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Mylan Australia Intercompany Financing: Thin Cap or Pricing?

Intercompany Agreements

23 August 2023

This is a guest post by Harold McClure, a New York City-based independent economist with 26 years of transfer pricing and valuation experience. (One of several that he has written for us.) He considers some ongoing litigation in Australia – Mylan Australia Holding Pty Ltd v. Commissioner (FCA 672 2023) – and highlights two critical issues.

On June 21, 2023 the Federal Court of Australia issued a procedural decision in Mylan Australia Holding Pty Ltd v. Commissioner (FCA 672 2023). The ongoing litigation involves an intercompany loan from Mylan Luxembourg to the Australian affiliate Mylan Australia Pty Ltd. This article looks at two key issues which may affect the outcome of the litigation, namely the quantum of the debt (thin cap issue) and the pricing of the debt (interest rate), taking into account the selection of floating verses fixed interest rates, and the potential impact of implicit support.

The background to the litigation is that on October 2, 2007 Mylan Inc. acquired Merck’s generic pharmaceutical group, which included the Australian entity Alphapharm Pty Ltd. The value of the assets of this entity were approximately A$1.2 billion, of which 75% was financed by an intercompany loan. The interest rate was originally floating, but was later fixed at 10.15% per annum with retroactive effect from October 2, 2007.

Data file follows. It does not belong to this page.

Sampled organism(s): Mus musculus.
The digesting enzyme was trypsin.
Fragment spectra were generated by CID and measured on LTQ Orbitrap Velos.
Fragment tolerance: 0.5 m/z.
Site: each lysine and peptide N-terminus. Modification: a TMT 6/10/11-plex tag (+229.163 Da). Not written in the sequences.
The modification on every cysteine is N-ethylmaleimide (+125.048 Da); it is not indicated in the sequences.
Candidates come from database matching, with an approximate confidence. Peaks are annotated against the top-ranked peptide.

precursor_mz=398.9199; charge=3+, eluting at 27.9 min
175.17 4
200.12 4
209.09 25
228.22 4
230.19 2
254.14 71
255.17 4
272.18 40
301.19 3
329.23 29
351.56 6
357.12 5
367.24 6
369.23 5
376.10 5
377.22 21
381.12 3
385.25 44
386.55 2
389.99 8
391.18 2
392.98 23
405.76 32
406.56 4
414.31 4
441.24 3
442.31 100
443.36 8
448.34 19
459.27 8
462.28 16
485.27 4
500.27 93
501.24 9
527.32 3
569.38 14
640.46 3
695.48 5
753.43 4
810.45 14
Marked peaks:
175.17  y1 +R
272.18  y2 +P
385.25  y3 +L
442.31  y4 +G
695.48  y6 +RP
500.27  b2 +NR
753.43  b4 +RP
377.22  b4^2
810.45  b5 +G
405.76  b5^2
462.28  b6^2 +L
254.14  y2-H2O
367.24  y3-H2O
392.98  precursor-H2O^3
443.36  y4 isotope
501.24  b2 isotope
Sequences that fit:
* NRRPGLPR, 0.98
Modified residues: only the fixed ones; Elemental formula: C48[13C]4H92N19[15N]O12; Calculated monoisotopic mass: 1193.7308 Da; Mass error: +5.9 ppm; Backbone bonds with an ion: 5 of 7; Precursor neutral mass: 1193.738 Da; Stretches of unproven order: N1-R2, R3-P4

In an April 14, 2023 LCN Legal Podcast entitled “Ongoing TP Litigation in Australia” Paul Sutton interviewed Andy Bubb, who noted how the Australian Tax Office (ATO) was attempting to deny some of the intercompany interest rate deductions:

“Its main arguments point to the debt levels that the whole global group had after that transaction, which were closer to 50 or 60%. And so the ATO is seeking to knock out the additional deductions that were taken up to 75%. And, as I mentioned, arguing either that the TP rules apply and parties operating independently wouldn't have geared up to a 75% level, they would have only geared up to the global group level. Or alternatively, based on the General Anti-Avoidance Rule, essentially arguing that the dominant purpose of that aspect of the structure was to obtain a tax benefit, being the extra interest deductions that were claimed in Australia.”

Reducing the debt/asset ratio from 75% to 60% would lower the principal from A$ 923.25 million to A$738.6 million, which would lower annual interest deductions from approximately A$94 million to A$75 million as noted in table 1 under “Thin Cap”. While it is unclear whether the ATO will pursue the pricing of the intercompany loan, we shall argue a case can be made that the arm’s length interest rate is only 7.7%. Even if the debt/asset ratio remained at 75%, the reduction of the interest rate to the arm’s length standard would lower annual interest deductions from approximately A$94 million to A$71 million as noted in table 1 under “Pricing”. If both the Thin Cap and Pricing were proposed and sustained, annual intercompany interest deductions would be approximately A$57 million.

Table 1: Interest Rate Reductions Under Alternative Challenges